|sk any lawyer how to measure success and expect an assortment of answers.Winning the big case.Financial security. Respect from peers. Honors and awards.Sole practitioners can add a less sublime goal to the list —longevity. Competing effectively in the legal marketplace, with finite resources and long hours,can take its toll. As the years mount, some opt for other law firms, in-house positions or government work.Not so with Mark J. Rose, a dyed-in-the-wool sole practitioner and litigator for 35 years.Rose, a fixture in the legal community, presents a study in contrasts. He conjures up formal legal tradition with his monogrammed shirts and impeccable pinstripe suits, while using the latest tech to send e-mail by phone and draft motions with voice recognition software.How does a solo thrive for more than three decades? Rose shared some time-tested tips for maintaining a successful practice over the long term.
Become an effective legal writer
In today’s communication-by-keyboard world, effective writing is the lawyer’s stock in trade.Learning to write persuasively is a must.
For litigators like Rose, written submissions must be compelling and concise. Motion calls are getting longer, and judges have limited resources for each case.Support your contentions with precise rationales, in logical sequence and leave no room to speculate on the conclusion.There are no shortcuts, Rose cautions. You have to “draft,redraft and redraft again.”
Your hard work will be rewarded.
|Because few graduate from law school as natural word-smiths, Rose says new lawyers should find real world experience before hanging their own shingles. Take a job in private practice, seek a clerkship or choose the public sector.If you decide to forgo a legal apprenticeship, Rose recommends finding a mentor who can review your work. Many experienced counsels are glad to help sharpen your drafting skills. All you have to do is ask.
Be thorough in discovery
Litigation is a quest for facts. Young practitioners should learn to be resolute in crafting discovery. Too many attorneys miss crucial information by using boilerplate discovery requests or skipping steps.
For Rose, cases can be won with penetrating interrogatories and document requests. He recommends drafting the requests, letting them sit for a few days, then coming back to look for missing areas.Meticulous discovery promotes favorable results, period.
And when taking depositions,do not assume anything. Rose recalls an examination where he asked a party to confirm his signature on interrogatory answers and expected the usual affirmation. Instead, the signature had been forged;
Although he could have been successful at a large firm, Rose values the flexibility of self-employment.
new interrogatory answers were given; and the case took a favorable turn for Rose’s client.
Rose also suggests sole practitioners limit their practice to one or two areas of expertise. Among other advantages, working in familiar areas will make you a
|Glenn E. Heilizer is a veteran litigator,sole practitioner and is the founder of the Sole Practitioners Bar Association of Illinois. He handles commercial disputes in the federal, state and appellate courts in Illinois and Wisconsin. He welcomes all questions and comments. He can be reached at [email protected]better investigator at the discovery stage.
A good assistant is pure gold
A full-time assistant is a considerable drain on the sole practitioner’s budget, and many solos go without, but Rose insists that having a capable assistant is worth the investment.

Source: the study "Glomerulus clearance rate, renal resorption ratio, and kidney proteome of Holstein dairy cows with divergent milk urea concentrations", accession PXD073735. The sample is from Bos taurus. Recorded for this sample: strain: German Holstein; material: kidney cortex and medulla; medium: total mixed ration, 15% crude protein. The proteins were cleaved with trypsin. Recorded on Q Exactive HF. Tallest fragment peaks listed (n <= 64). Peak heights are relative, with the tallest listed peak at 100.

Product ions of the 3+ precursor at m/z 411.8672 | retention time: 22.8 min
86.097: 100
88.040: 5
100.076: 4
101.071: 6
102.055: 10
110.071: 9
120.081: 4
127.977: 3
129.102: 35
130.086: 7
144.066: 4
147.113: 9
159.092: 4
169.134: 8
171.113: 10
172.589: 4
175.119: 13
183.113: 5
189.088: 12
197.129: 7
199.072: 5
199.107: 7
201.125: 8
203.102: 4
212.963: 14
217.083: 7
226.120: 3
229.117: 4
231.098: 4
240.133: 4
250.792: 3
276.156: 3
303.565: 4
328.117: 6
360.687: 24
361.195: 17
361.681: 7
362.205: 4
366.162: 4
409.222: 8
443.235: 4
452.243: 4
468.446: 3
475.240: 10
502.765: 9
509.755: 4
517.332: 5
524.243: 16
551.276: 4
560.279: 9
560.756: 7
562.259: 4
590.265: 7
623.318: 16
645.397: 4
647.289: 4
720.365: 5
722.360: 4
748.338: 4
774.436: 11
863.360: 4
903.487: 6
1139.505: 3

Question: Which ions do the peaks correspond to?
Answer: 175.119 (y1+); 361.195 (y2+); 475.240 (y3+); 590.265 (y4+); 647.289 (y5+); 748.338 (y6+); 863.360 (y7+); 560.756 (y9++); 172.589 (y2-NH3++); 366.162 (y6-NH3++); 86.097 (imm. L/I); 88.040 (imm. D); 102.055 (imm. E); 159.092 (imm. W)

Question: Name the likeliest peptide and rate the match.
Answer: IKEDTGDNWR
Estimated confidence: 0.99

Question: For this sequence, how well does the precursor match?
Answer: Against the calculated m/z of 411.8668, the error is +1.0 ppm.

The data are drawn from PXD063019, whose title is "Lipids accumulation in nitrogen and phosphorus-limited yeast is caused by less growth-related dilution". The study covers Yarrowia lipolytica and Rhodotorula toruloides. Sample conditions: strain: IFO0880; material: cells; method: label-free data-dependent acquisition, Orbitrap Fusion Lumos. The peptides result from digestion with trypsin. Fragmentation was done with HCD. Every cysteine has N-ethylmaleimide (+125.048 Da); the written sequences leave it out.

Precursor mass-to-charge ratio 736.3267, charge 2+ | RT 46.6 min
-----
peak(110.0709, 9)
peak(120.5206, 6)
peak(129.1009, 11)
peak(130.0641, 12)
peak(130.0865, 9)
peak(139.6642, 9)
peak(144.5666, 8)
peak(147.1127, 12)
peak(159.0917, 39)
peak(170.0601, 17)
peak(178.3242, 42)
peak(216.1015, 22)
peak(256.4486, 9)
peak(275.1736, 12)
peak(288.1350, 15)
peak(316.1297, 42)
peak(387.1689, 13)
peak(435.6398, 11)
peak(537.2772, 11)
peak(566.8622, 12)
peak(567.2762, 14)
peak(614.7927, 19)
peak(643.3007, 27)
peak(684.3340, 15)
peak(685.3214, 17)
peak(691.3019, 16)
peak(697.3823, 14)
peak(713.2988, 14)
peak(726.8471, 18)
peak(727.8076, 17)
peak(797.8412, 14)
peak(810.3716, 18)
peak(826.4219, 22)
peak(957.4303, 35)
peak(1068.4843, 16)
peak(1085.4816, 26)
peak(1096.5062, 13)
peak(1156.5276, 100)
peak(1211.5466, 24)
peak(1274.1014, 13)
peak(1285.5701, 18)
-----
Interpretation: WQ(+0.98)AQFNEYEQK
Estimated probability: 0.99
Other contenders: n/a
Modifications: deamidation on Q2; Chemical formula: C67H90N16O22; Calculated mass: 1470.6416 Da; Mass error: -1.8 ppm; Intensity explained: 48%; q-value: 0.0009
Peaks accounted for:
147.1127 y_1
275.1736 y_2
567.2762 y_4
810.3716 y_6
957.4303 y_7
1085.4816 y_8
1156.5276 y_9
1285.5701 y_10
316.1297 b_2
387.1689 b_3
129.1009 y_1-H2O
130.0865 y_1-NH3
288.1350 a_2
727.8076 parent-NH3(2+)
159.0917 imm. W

The key is to find someone who is compatible and learns the proper skills, then keep the person around.
Rose has worked with his paralegal, Anne Short, for 13 years. “She is my right hand,” he declares, and handles just about everything, from court filings to assisting with discovery, deposition prep and billing.Several years ago Rose learned to appreciate Short’s value when she left his employ, and he tried to replace her. After a few weeks, both realized they worked best together, rejoined forces and never looked back.
Rose concludes that working with his assistant all these years has been a no-brainer. “She makes me a better lawyer, and that is the bottom line.”
Keep your clients informed
It is no secret that clients are the foundation of your practice.
|Rule 1.4 of the Rules of Professional Conduct governs client communications, and Rose takes the direction to heart.Don’t put off your client callbacks, even after a long day. Easier said than done for solos, whose availability can be stretched thin by trials and other time consuming tasks.Rose is proactive when he expects to be tied up in court for extended periods. He informs each client of his coming schedule, and that his availability will be limited.Rose explains he is devoting full time and effort to the proceeding at hand, and that“when your case goes to trial, you will receive my full attention as well.” Clients appreciate this heads-up approach, which fosters strong relationships going forward.
Enjoy your work but keep a balance
Rose emphasizes that, when all is said and done, he relishes being his own boss. Although he could have been successful at a large firm, Rose values the flexibility of self-employment. With satisfaction Rose recounts a life spent with his wife and kids,attending every track meet and school recital. Sole practice has its perks.
And the tradition continues, as Rose discloses with delight that his son is pursuing a law degree.Rose got a kick when his son’s professor recognized Rose’s name from an evocative appellate decision. A perfect blend of work and family.
Don’t ask Rose if he plans to retire. When I inquired, Rose’s eyes flared and he snapped: “My clients will tell me when to retire.” That is a good measure of success, by any yardstick.